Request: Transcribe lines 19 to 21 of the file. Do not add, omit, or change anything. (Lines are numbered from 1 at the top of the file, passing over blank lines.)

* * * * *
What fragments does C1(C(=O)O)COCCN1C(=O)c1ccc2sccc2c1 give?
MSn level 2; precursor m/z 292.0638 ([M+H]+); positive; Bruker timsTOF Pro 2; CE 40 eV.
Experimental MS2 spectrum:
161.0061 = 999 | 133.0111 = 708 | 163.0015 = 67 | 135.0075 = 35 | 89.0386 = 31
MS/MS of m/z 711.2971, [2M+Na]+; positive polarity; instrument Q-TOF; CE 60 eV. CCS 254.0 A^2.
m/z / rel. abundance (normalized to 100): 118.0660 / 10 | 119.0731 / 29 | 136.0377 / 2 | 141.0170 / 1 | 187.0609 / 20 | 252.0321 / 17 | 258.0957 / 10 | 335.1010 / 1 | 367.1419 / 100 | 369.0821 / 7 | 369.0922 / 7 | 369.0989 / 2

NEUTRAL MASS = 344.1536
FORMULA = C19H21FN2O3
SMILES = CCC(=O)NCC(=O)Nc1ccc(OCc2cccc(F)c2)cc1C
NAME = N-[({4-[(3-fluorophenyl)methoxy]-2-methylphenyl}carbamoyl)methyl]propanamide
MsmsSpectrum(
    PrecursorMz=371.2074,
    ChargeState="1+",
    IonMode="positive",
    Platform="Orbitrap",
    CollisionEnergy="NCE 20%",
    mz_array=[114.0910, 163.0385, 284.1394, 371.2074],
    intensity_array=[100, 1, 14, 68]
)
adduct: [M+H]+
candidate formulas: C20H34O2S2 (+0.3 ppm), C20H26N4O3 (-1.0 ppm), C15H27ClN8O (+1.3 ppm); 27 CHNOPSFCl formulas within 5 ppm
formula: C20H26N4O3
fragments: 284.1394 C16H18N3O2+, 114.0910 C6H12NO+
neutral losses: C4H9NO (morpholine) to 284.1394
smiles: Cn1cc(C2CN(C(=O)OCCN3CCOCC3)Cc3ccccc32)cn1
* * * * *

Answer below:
)
adduct: [M+H]+
candidate formulas: C20H34O2S2 (+0.3 ppm), C20H26N4O3 (-1.0 ppm), C15H27ClN8O (+1.3 ppm); 27 CHNOPSFCl formulas within 5 ppm